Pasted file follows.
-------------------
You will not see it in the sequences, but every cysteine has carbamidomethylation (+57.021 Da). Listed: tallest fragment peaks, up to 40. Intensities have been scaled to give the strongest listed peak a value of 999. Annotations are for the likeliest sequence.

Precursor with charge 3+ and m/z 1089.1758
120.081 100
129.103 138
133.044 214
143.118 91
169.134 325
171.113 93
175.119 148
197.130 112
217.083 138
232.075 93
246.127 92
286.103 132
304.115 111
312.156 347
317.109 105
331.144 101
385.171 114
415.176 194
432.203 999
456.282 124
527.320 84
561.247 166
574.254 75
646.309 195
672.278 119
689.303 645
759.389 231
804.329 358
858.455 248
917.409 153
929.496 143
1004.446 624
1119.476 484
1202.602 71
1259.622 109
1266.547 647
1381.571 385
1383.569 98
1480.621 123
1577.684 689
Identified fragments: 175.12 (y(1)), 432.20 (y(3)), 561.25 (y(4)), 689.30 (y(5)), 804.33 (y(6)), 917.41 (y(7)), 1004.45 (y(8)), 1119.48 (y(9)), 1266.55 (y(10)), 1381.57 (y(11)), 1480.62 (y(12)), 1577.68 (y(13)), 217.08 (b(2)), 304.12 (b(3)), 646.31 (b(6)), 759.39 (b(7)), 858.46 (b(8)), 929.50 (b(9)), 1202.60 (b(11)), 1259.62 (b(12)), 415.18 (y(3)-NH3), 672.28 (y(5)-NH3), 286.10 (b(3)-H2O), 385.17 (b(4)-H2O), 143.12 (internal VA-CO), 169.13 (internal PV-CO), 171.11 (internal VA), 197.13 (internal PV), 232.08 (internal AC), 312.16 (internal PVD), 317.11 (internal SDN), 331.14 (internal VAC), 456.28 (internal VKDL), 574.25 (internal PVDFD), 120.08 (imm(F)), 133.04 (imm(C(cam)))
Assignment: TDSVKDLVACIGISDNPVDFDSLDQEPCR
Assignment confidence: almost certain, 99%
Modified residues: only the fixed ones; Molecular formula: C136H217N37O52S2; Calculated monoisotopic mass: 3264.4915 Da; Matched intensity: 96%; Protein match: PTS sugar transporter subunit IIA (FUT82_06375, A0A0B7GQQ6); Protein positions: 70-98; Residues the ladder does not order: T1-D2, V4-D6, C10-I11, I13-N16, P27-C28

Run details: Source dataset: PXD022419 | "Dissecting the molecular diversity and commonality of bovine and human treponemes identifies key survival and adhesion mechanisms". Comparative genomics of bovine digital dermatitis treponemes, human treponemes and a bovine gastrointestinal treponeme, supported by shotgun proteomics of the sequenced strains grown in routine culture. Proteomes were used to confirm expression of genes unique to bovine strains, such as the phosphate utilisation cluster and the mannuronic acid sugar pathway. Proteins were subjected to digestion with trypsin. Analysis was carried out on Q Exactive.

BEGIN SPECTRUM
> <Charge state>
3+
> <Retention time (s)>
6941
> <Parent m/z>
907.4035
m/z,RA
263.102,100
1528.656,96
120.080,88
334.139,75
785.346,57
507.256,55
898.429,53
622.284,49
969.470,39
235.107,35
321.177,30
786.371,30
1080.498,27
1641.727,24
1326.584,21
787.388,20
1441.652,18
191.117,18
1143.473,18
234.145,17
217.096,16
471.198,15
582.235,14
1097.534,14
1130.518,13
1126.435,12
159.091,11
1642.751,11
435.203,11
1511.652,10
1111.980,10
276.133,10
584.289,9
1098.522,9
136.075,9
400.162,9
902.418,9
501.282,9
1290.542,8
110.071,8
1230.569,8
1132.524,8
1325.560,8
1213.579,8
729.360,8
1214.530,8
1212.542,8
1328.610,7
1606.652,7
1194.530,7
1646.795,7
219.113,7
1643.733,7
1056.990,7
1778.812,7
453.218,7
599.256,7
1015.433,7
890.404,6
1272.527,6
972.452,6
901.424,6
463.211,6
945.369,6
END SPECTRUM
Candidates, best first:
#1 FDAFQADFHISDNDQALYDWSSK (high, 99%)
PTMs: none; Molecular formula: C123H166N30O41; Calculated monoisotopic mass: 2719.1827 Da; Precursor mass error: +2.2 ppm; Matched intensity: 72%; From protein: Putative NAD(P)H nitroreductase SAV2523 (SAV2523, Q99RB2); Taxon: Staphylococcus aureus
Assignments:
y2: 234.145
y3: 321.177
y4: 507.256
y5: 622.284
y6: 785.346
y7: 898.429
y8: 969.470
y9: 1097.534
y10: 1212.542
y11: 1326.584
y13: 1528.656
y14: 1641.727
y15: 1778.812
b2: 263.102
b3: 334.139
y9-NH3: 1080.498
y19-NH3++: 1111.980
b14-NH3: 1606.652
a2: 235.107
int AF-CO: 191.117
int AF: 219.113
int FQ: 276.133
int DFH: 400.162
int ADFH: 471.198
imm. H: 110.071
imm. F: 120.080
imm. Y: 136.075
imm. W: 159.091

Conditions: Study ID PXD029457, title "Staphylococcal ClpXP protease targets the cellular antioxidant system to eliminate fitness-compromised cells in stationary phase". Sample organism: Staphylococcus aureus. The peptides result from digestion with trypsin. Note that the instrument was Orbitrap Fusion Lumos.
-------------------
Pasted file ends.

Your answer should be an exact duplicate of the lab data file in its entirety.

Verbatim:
You will not see it in the sequences, but every cysteine has carbamidomethylation (+57.021 Da). Listed: tallest fragment peaks, up to 40. Intensities have been scaled to give the strongest listed peak a value of 999. Annotations are for the likeliest sequence.

Precursor with charge 3+ and m/z 1089.1758
120.081 100
129.103 138
133.044 214
143.118 91
169.134 325
171.113 93
175.119 148
197.130 112
217.083 138
232.075 93
246.127 92
286.103 132
304.115 111
312.156 347
317.109 105
331.144 101
385.171 114
415.176 194
432.203 999
456.282 124
527.320 84
561.247 166
574.254 75
646.309 195
672.278 119
689.303 645
759.389 231
804.329 358
858.455 248
917.409 153
929.496 143
1004.446 624
1119.476 484
1202.602 71
1259.622 109
1266.547 647
1381.571 385
1383.569 98
1480.621 123
1577.684 689
Identified fragments: 175.12 (y(1)), 432.20 (y(3)), 561.25 (y(4)), 689.30 (y(5)), 804.33 (y(6)), 917.41 (y(7)), 1004.45 (y(8)), 1119.48 (y(9)), 1266.55 (y(10)), 1381.57 (y(11)), 1480.62 (y(12)), 1577.68 (y(13)), 217.08 (b(2)), 304.12 (b(3)), 646.31 (b(6)), 759.39 (b(7)), 858.46 (b(8)), 929.50 (b(9)), 1202.60 (b(11)), 1259.62 (b(12)), 415.18 (y(3)-NH3), 672.28 (y(5)-NH3), 286.10 (b(3)-H2O), 385.17 (b(4)-H2O), 143.12 (internal VA-CO), 169.13 (internal PV-CO), 171.11 (internal VA), 197.13 (internal PV), 232.08 (internal AC), 312.16 (internal PVD), 317.11 (internal SDN), 331.14 (internal VAC), 456.28 (internal VKDL), 574.25 (internal PVDFD), 120.08 (imm(F)), 133.04 (imm(C(cam)))
Assignment: TDSVKDLVACIGISDNPVDFDSLDQEPCR
Assignment confidence: almost certain, 99%
Modified residues: only the fixed ones; Molecular formula: C136H217N37O52S2; Calculated monoisotopic mass: 3264.4915 Da; Matched intensity: 96%; Protein match: PTS sugar transporter subunit IIA (FUT82_06375, A0A0B7GQQ6); Protein positions: 70-98; Residues the ladder does not order: T1-D2, V4-D6, C10-I11, I13-N16, P27-C28

Run details: Source dataset: PXD022419 | "Dissecting the molecular diversity and commonality of bovine and human treponemes identifies key survival and adhesion mechanisms". Comparative genomics of bovine digital dermatitis treponemes, human treponemes and a bovine gastrointestinal treponeme, supported by shotgun proteomics of the sequenced strains grown in routine culture. Proteomes were used to confirm expression of genes unique to bovine strains, such as the phosphate utilisation cluster and the mannuronic acid sugar pathway. Proteins were subjected to digestion with trypsin. Analysis was carried out on Q Exactive.

BEGIN SPECTRUM
> <Charge state>
3+
> <Retention time (s)>
6941
> <Parent m/z>
907.4035
m/z,RA
263.102,100
1528.656,96
120.080,88
334.139,75
785.346,57
507.256,55
898.429,53
622.284,49
969.470,39
235.107,35
321.177,30
786.371,30
1080.498,27
1641.727,24
1326.584,21
787.388,20
1441.652,18
191.117,18
1143.473,18
234.145,17
217.096,16
471.198,15
582.235,14
1097.534,14
1130.518,13
1126.435,12
159.091,11
1642.751,11
435.203,11
1511.652,10
1111.980,10
276.133,10
584.289,9
1098.522,9
136.075,9
400.162,9
902.418,9
501.282,9
1290.542,8
110.071,8
1230.569,8
1132.524,8
1325.560,8
1213.579,8
729.360,8
1214.530,8
1212.542,8
1328.610,7
1606.652,7
1194.530,7
1646.795,7
219.113,7
1643.733,7
1056.990,7
1778.812,7
453.218,7
599.256,7
1015.433,7
890.404,6
1272.527,6
972.452,6
901.424,6
463.211,6
945.369,6
END SPECTRUM
Candidates, best first:
#1 FDAFQADFHISDNDQALYDWSSK (high, 99%)
PTMs: none; Molecular formula: C123H166N30O41; Calculated monoisotopic mass: 2719.1827 Da; Precursor mass error: +2.2 ppm; Matched intensity: 72%; From protein: Putative NAD(P)H nitroreductase SAV2523 (SAV2523, Q99RB2); Taxon: Staphylococcus aureus
Assignments:
y2: 234.145
y3: 321.177
y4: 507.256
y5: 622.284
y6: 785.346
y7: 898.429
y8: 969.470
y9: 1097.534
y10: 1212.542
y11: 1326.584
y13: 1528.656
y14: 1641.727
y15: 1778.812
b2: 263.102
b3: 334.139
y9-NH3: 1080.498
y19-NH3++: 1111.980
b14-NH3: 1606.652
a2: 235.107
int AF-CO: 191.117
int AF: 219.113
int FQ: 276.133
int DFH: 400.162
int ADFH: 471.198
imm. H: 110.071
imm. F: 120.080
imm. Y: 136.075
imm. W: 159.091

Conditions: Study ID PXD029457, title "Staphylococcal ClpXP protease targets the cellular antioxidant system to eliminate fitness-compromised cells in stationary phase". Sample organism: Staphylococcus aureus. The peptides result from digestion with trypsin. Note that the instrument was Orbitrap Fusion Lumos.